Program Design Tips for Coaches

Jul 21, 2023

Edited by: Danielle Abel

Program design might feel overwhelming when you're starting out, or if you're transitioning to working with a new type of client or athlete, but remember, getting started is the best thing you can do. 

Everyone starts a bit shaky when it comes to programming exercises for clients & athletes, but in this article, we want to offer 3 of our top tips, that, no matter what you program, will help you to get better at programming. 

Track Progress

When it comes to fitness, it can be helpful to decide between you and your client, 1 to 3 different tests that are meaningful to the goals of the program. For lifestyle clients, this might mean simply being consistent with following a structured training program. 

  • Track how many sessions they complete compared to the goal number of sessions
  • Help them to see the progress they've made
  • If needed, work with them on overcoming any barriers that preventing them at getting closer to the goal number of sessions they set for themselves 

For athletic types or clients with athletic performance goals, you might decide to track a movement in the gym or from the field that is meaningful for them. For example, if you're working with a runner, have a conversation with them and find out what they'd like to see improvements in related to their endurance, speed, etc. 

If you're working with someone who values increases in strength, choose a movement or 2 and help them measure their progress over time. 

  • Decide on the movement, get specific, for example, trap bar deadlift 
  • Determine their baseline, what are they lifting now and where are they starting from?
  • When will you measure their progress? This could be in 4 weeks, 8 weeks,etc. 

The goal of measuring and tracking progress is that you will be able to tell if the programming you are providing is helping your clients and athletes make progress. If you notice that progress is not headed in the right direction, try & understand more about whether or not it was an issue with the client or with your programming.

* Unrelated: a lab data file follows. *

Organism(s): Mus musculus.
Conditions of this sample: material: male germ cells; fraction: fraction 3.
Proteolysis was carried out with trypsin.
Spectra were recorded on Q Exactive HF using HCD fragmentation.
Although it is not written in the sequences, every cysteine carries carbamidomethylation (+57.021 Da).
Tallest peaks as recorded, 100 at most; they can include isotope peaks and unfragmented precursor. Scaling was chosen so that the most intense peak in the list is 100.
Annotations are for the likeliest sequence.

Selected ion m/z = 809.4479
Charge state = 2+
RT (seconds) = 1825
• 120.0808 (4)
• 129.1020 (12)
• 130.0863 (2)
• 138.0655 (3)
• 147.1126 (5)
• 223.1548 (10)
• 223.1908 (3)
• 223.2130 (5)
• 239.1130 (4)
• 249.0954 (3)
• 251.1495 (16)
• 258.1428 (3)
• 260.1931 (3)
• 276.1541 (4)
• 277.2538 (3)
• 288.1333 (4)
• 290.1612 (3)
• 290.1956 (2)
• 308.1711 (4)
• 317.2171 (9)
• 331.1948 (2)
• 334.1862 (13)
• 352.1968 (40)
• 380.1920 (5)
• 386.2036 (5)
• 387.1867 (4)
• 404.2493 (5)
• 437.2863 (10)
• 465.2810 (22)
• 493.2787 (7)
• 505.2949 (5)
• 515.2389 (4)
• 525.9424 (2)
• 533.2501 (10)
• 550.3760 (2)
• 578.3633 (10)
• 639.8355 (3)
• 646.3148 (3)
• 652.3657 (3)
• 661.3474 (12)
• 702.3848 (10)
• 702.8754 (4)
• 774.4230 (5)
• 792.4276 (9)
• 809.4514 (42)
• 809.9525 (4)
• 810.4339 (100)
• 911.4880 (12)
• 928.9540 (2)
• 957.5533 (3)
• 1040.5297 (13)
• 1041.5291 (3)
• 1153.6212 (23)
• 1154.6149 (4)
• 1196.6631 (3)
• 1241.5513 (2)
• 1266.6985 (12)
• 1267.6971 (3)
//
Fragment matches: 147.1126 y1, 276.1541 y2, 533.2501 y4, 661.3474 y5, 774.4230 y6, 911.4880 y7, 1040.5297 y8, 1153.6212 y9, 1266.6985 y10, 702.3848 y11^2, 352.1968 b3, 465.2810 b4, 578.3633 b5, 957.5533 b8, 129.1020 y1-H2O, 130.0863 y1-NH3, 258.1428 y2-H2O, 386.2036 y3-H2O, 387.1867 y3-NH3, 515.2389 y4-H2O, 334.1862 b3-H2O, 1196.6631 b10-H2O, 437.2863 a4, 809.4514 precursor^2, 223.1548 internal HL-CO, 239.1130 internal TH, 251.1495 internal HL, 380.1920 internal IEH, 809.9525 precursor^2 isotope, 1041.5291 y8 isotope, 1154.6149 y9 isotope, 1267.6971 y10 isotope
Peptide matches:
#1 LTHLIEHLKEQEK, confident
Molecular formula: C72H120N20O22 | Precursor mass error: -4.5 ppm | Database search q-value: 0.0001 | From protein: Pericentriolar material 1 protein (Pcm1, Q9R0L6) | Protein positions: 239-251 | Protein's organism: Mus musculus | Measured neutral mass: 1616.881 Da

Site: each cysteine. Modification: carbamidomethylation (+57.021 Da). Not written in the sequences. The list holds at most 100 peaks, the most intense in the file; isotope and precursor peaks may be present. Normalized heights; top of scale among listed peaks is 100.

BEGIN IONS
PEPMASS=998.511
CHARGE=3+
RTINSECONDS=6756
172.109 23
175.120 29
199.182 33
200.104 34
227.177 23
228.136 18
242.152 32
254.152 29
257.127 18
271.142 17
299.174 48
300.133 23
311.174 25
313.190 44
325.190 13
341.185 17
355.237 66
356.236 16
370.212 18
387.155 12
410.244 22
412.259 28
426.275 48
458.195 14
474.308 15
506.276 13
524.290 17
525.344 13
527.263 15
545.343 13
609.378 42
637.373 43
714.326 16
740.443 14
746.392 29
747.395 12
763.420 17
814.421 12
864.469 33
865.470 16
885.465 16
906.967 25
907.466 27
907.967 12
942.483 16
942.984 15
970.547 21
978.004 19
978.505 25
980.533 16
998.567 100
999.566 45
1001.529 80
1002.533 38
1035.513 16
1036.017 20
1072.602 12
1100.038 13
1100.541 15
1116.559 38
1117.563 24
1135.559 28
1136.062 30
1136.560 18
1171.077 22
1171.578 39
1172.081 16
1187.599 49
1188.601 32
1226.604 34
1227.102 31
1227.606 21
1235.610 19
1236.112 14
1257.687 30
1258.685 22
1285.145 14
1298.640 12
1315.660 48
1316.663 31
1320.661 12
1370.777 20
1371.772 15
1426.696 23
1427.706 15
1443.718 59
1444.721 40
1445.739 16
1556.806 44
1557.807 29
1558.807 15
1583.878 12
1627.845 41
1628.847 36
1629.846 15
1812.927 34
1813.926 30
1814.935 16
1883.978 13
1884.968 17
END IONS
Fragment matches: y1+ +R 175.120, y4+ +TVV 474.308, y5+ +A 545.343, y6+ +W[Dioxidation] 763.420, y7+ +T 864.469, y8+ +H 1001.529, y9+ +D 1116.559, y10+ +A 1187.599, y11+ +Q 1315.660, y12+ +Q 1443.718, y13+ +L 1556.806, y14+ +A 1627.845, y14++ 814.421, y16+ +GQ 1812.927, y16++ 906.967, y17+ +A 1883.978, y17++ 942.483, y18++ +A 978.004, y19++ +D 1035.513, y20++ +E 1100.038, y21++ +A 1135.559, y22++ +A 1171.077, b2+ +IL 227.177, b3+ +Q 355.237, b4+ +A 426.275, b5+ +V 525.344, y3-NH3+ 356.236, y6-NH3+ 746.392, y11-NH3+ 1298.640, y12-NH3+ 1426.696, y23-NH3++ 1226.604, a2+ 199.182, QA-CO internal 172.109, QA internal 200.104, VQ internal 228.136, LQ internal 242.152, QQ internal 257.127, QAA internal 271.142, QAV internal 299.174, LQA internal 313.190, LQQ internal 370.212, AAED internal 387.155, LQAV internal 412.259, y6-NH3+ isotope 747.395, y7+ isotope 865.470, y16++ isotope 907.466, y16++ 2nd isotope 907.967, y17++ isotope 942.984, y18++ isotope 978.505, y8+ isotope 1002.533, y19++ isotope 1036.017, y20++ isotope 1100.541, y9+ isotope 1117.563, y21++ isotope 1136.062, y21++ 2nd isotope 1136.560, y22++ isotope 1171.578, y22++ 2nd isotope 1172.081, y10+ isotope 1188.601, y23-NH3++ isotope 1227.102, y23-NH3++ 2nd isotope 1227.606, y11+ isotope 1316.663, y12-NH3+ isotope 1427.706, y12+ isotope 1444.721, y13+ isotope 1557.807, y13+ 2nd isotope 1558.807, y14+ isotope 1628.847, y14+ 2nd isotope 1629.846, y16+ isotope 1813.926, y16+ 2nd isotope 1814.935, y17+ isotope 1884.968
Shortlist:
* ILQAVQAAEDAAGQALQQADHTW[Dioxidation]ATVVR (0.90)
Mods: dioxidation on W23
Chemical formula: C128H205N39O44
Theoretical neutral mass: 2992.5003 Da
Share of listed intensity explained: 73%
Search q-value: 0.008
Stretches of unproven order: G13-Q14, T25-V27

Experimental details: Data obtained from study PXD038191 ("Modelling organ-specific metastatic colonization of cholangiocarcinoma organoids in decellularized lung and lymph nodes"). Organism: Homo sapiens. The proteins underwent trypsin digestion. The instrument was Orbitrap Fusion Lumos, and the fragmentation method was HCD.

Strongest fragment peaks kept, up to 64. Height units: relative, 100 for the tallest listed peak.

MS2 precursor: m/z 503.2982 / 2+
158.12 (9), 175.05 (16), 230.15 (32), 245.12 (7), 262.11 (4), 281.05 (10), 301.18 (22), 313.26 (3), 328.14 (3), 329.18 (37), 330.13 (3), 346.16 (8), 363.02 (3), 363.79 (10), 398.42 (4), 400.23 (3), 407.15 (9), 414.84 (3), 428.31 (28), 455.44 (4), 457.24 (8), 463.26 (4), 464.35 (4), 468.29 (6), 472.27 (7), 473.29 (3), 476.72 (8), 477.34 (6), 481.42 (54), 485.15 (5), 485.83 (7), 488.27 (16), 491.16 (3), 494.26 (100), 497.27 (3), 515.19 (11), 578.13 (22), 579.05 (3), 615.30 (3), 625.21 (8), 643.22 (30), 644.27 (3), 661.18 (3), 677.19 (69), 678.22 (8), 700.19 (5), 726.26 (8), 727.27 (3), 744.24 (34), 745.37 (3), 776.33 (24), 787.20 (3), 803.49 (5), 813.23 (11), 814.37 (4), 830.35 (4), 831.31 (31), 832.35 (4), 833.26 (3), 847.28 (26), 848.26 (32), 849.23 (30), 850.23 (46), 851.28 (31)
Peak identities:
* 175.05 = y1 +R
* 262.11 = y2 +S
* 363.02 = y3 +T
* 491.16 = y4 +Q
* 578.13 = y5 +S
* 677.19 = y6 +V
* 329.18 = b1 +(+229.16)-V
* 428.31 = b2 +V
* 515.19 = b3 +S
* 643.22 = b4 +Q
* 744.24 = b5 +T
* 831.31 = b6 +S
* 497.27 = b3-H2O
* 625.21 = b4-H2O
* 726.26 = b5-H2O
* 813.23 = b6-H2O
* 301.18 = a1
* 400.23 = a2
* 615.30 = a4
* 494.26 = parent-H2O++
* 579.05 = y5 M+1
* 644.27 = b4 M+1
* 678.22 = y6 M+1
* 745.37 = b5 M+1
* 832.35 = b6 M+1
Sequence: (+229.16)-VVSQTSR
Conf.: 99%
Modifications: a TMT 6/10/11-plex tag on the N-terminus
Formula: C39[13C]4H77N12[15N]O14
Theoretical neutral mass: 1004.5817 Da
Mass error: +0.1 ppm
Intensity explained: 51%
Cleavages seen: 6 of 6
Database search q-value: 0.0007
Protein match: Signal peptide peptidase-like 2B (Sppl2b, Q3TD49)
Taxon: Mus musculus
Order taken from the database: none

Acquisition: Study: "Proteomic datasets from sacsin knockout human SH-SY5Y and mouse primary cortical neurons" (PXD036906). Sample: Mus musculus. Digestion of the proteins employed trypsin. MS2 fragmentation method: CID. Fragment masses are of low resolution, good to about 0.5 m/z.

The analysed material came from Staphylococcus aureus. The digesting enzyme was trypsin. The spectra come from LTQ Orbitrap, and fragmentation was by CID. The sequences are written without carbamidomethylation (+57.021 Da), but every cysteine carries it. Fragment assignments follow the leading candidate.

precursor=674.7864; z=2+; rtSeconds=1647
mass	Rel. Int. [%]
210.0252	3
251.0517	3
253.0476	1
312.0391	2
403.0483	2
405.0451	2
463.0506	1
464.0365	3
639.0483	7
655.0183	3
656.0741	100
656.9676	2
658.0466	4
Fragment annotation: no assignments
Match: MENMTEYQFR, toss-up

• Were they consistent?
  • Did they have questions or concerns that were unaddressed? 
  • Did you choose movements that were specific to their goals?
  • Were there any lifestyle factors that came into play? (ie: lack of sleep, high stress, poor nutrition, etc.)

Listen to Your Clients 

This one sounds easy, but it's actually hard to do in real life. As a fitness professional, we're sure you take a great deal of pride in what you do. However, sometimes there are situations where your client told you something that you didn't think was important and you might have ignored it, or sometimes where your client forgot to tell you something that was really important. 

Either way, these situations happen. Instead of getting defensive or upset, choose to get curious. 

  • Ask more questions, try to find out more information, and try to look at the data, instead of playing into how you are feeling. 
  • You can be an incredibly smart coach, but if your clients don't feel like you care about them or you don't listen to them, you won't have many clients. 

It takes more time to listen to clients and adjust your coaching to their needs and requests, but it usually pays dividends in the long run. Keep in mind setting and holding boundaries is important as well, but just try to find a middle ground where your client feels supported and you're able to have professional and personal time. 

Be Flexible 

You know the most ideal plan to go from point A to point B, but if your clients or athletes aren't on board with your ideas, it will be really hard to help them see progress. A good coach takes what they know, and adapts it to the needs and desires of those they're coaching. 

  • If a client doesn't want to do cardio, ask them what type of activity they enjoy, and meet them where they're at
  • If your client can't commit to 4-5 sessions per week, ask them if they could commit to 2-3 

If you notice your client doesn't seem to be making progress in the way they desire, it's perfectly acceptable to have an open, honest, but professional conversation with them about their program, and find out if they would be willing to make some compromises if they felt it would help them to be more successful. 

We think you might be surprised at what your clients or athletes would say, when given a change to make some changes that might feel hard. 

Just Start 

You probably already know what should be included in a workout or training session for your clients or athletes, so just start. Keep in mind, as you gain experience and learn, your programming will improve over time. Try to give yourself grace and realize that all coaches start somewhere. 

  • Write 1-3 programs to have on hand so you can explain the benefits of your coaching services to clients 

Save your client's or athletes' programs somewhere safe so you can refer back to them with you have another client who is similar to past clients. When this happens, make any necessary adjustments or customizations and keep going. 

Support & Courses Available

Ready for even more support? Our Program Design 101 Course teaches you exactly how to organize an annual training plan and provides sport-specific examples, and even includes done-for-you programming templates by phase. Click the link here to check it out.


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